I still remember my first time. I showed up curious, yet expecting to be bored. After doing cancer walks and fundraisers for everyone else, this was just another event for people with some horrible condition. I didn’t really take it seriously – after all, arthritis was for old people, not me.  This walk felt like something else to fill up space on my calendar. I could be doing…something else.

It was May 18th, 2013, and I was standing in front of the California State Capitol building at 8:30am. A month earlier I had been diagnosed with Ankylosing Spondylitis. It was “California-HOT.” People were gathered around without much energy – people I didn’t know, until a few friends showed up and held me upright while I wondered for the last time what I was actually doing there. I still didn’t want to accept I actually had arthritis.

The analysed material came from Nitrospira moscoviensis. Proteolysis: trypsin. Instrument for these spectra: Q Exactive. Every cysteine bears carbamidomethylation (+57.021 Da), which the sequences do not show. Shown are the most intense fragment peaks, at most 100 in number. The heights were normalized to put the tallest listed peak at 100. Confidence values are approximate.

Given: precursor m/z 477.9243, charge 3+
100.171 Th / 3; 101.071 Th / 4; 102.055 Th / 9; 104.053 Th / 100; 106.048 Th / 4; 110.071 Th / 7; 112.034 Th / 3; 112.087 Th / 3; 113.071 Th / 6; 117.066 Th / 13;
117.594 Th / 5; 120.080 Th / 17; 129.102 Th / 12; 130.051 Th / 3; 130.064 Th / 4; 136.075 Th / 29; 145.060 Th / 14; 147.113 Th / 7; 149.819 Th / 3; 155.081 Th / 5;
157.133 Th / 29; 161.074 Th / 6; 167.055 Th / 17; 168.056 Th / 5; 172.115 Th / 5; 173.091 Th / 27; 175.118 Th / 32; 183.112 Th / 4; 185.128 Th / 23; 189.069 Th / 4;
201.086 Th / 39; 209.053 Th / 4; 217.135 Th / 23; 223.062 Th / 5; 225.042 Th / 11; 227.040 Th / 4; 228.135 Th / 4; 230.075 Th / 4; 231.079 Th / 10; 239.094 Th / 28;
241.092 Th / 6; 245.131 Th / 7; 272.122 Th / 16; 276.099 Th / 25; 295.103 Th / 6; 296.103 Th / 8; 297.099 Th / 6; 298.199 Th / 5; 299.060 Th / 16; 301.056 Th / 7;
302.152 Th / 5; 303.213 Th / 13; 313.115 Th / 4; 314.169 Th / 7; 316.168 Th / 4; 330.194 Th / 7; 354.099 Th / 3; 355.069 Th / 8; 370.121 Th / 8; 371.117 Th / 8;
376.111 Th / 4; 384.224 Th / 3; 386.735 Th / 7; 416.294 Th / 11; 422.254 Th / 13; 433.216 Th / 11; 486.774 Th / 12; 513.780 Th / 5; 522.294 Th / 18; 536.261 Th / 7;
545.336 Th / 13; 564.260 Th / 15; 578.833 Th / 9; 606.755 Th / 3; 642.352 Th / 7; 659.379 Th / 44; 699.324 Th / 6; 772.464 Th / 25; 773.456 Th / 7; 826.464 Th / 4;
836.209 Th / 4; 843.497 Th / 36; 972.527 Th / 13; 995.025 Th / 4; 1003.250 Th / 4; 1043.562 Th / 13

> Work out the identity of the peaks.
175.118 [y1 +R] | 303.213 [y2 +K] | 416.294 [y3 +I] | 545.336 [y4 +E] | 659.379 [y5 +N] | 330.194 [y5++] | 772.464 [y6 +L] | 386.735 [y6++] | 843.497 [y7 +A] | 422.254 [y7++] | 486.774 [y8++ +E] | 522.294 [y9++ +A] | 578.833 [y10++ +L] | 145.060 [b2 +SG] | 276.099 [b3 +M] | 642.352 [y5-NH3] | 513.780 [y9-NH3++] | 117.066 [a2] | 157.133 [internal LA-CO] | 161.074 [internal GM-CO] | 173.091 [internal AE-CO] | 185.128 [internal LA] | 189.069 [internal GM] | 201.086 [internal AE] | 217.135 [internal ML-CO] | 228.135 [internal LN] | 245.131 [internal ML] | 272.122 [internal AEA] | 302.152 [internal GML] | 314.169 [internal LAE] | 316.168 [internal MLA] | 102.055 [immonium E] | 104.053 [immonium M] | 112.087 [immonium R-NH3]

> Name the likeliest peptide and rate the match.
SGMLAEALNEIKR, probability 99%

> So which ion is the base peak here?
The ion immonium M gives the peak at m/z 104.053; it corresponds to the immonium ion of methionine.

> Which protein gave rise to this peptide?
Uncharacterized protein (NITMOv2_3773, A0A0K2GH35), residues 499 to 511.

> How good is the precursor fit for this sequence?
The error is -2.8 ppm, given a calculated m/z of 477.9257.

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With Suzy, 2013 Arthritis Walk

I had raised over $2,000 for this walk. Raising the money was a way to share my story after the shock of hearing the words, “You have ankylosing spondylitis.”

It wasn’t about the money. It was about screaming at the top of my lungs to be heard after my world fell apart. It was about what I could control. While I couldn’t control this new diagnosis, I could make sure everyone in my life knew about it.

It wasn’t about the money. It was about people seeing my world fall apart, and I wanted my friends to glue me back together and erase the scars. Continue reading My Walk to Cure Arthritis

#Spondylitis Awareness Month